Glenglassaugh 1978
31 Year Old TWE 10th Anniversary

70cl / 44.6%
  • Highland Single Malt Scotch Whisky
  • The Whisky Exchange
Glenglassaugh 1978 / 31 Year Old / TWE 10th Anniversary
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A special edition of Glenglassaugh 1978, bottled for our Tenth Anniversary at the grand old age of 31 years old, we reckon from a refill sherry hogshead. Superb complexity on this deliciously old-fashioned dram.

The Whisky Exchange
31 Year Old
Bottling Date
Chill Filtered

Glenglassaugh 1978 Reviews

Tasting Notes

  • Tasting Notes by Whiskyfun (Serge Valentin)

    Colour: full gold.

    Nose: starts aromatic and generous, with big notes of ‘old style club Speysider’ if you see what I mean. Very traditional old malt, reminding me a bit of some old sherried Macallans. Nice combination of touches of menthol and eucalyptus with everything ‘old style sherry’, that is to say prunes, raisins, hints of chocolate, whiffs of old wine barrel (hints at Burgundy in a certain way), blackcurrants and just a little old leather and cigars. Very, very classic.

    Mouth: even more a classic that on the nose, this time more on orange marmalade and various spices such as cinnamon. Good mouth feel. It’s also a little ‘brandified’ but I doubt they added brandy to this baby at the time (did you know that some Scottish bottlers used to add cognac to their whisky casks to enhance them, a few decades ago? Not kidding!) Anyway, a very nice dram that keeps going on with more notes of coffee and liquorice.

    Finish: rather long, all on bitter oranges and coffee.

    Comments: as I wrote, this is really classic old style malt whisky. Good sherry balance – to sip in a gentlemen’s club with a bunch of old friends – preferably politicans. What, that’s a tad too cliché for you? As for global quality, I think it’s just a notch below the terrific Linkwood and Clynelish in the same series. SGP:551 - 90 points.

  • Tasting Notes by Tim F

    Nose:  Richer and very forward, with a beautiful dark chocolate and christmas cake character: heady notes of mixed peel, old leather, polished wood, almost like a rancio – yes, there’s definitely strong hints of OCP (Old Church Pews) going on here.  Like an aged chocolate orange liqueur, if there ever was such a thing (and if there wasn’t, there definitely should be on this evidence).  Opens up beautifully after 10-15 minutes.  I could happily sit here and nose this all night, but the pool hall is calling.

    Palate:  Big and assertive oak again, with the added sweetness (by comparison to the Linkwood) of what I’m guessing was a top, top, top quality refill sherry hogshead but again this has been bottled just in time before the wood takes over.  Treacly and very chocolatey, with more than a hint of mocha and rich marmalade.  So characterful.  Not just old, but very old-fashioned Speyside whisky (and I say that with pride).

    Finish:  Immense.  The orange returns and the coffee and treacle linger for a very long time.  Epic.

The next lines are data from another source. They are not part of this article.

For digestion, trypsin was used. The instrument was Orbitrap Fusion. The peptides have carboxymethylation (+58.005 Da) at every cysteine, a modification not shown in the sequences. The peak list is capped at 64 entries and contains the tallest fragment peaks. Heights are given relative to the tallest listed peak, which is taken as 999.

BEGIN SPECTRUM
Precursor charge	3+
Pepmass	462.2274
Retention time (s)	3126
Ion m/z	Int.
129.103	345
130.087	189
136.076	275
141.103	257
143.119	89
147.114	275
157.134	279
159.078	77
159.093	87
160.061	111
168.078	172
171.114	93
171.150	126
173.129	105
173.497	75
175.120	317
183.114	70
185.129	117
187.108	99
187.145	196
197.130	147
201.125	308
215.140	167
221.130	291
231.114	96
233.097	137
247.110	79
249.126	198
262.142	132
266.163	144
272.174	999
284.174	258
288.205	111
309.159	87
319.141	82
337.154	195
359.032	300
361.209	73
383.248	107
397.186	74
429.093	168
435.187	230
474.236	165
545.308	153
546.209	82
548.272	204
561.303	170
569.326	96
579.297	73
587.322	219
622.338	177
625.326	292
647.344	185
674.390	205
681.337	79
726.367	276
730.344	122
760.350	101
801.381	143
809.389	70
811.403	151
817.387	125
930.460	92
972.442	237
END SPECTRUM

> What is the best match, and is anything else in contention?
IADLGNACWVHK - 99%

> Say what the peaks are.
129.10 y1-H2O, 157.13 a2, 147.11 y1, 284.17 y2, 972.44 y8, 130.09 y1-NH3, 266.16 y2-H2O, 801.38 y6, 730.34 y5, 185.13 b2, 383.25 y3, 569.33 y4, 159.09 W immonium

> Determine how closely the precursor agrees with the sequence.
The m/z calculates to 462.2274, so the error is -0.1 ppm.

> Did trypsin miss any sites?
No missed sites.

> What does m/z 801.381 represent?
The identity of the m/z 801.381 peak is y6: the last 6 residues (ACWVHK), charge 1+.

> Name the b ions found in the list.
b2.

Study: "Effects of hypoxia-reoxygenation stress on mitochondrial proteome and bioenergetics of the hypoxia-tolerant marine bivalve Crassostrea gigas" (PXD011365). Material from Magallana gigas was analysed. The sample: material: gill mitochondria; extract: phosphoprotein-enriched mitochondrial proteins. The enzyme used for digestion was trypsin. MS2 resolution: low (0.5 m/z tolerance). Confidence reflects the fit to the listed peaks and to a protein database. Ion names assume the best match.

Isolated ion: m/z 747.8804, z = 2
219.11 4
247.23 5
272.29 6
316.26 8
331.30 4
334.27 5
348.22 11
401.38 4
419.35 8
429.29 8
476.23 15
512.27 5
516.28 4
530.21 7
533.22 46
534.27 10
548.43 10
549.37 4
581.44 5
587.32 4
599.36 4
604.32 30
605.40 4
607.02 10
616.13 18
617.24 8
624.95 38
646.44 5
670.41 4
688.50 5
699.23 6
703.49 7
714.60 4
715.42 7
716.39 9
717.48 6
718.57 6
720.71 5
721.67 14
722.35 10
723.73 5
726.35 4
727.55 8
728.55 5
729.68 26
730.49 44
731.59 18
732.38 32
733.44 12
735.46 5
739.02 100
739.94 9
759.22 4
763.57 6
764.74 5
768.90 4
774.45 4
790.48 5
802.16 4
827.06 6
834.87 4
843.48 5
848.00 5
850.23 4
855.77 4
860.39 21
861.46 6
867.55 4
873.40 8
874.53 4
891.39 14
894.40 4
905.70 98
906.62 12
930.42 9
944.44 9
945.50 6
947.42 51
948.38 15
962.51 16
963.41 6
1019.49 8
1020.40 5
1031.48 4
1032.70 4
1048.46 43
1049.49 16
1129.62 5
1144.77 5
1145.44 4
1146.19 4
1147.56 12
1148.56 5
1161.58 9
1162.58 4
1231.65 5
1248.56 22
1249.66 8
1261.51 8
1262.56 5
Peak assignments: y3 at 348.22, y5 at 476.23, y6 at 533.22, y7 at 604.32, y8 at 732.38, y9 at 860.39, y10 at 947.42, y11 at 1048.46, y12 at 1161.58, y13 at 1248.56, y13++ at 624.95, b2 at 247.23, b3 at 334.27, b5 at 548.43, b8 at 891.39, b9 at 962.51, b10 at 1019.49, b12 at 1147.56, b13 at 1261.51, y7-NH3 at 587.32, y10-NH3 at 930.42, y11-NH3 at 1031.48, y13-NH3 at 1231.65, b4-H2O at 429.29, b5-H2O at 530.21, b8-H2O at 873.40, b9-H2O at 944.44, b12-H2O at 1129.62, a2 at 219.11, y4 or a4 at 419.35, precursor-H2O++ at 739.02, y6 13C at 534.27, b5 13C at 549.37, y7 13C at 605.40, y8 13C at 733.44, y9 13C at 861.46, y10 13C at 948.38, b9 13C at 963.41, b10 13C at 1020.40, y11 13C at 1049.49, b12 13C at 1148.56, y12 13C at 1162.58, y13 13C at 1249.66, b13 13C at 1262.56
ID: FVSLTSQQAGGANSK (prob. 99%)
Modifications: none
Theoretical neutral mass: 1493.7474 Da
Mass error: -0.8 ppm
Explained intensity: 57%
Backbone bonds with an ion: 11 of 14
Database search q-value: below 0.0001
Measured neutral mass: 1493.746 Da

Comments:  Well, this is just superb.  Again, I know I would say that - but believe me, fans of old-fashioned sherried Speysides will lap this up.  An incredibly classy whisky, with just the right balance of oak and sweetness and as much depth as you can handle.

9 Customer Reviews

  • Add Your Review
  • Anonymous 15 April 2010

    Great whisky!! How many bottles???

  • Hans 18 March 2010

    Excelent whisky! Just arived in Germany and drinking now. Good work TWE!

  • Tim F 17 March 2010

    'Glassocher, many thanks for your kind words. Can you all please remember that everyone is entitled to our opinions and it doesn't help to get too upset by anyone else's. The first poster gives the malt 88 points and we're pretty happy with that. I'd score it higher myself, but I'm probably biased :)

  • 'Glassocher 17 March 2010

    To the anonymous 88-pointer - you're entitled to your opinion (although you seem to be backtracking a bit). In my opinion, for the age of the malt and the rarity of this distillery, a whisky of this quality is anything but common at this price. Why would you recommend something nondescript and unspectacular to several friends, btw?

  • Anonymous 17 March 2010

    I find it odd that someone would call something 'typical', 'common' (which as a Glenglassaugh it certainly isn't), 'nondescript' and 'unspectacular' but then turn around and give it 88 points. Either you're being utterly disingenuous or your scoring sytem is somewhat different to my own. 88 points is typical? You must drink some pretty amazing stuff.

  • Anonymous 17 March 2010

    Considering that this is less than a third of the price of the distillery bottled 30yo, I think it's one of the bargains of the year so far. OK, so no fancy decanter, btu i can live with that.

  • Anonymous 16 March 2010

    Don't get me wrong - this is a good whisky, undoubtedly, and it is lovely to see Glenglassaugh bottled at this age, but I feel the praise for it by Tim F. is disproportionate. I give it a solid 88/100 and have recommended it to several friends, but I stand by my comments as above.

  • 'Glassocher 16 March 2010

    Came on here to add my review and can't believe what I've read above - you're off your chump, mate: this stuff is awesome, pretty much exactly as described in the notes opposite. You must be off your chump or work for a rival company or something. Ignore the above, except for the 'charming' bit...this is the best Glenglassaugh from anyone in years.

  • Anonymous 16 March 2010

    Menthol, dark fruits and heavy oak dominate this rather typical Speyside dram. Fairly nondescript and common of the region, cask-type and age, this is still a charming, if unspectacular whisky.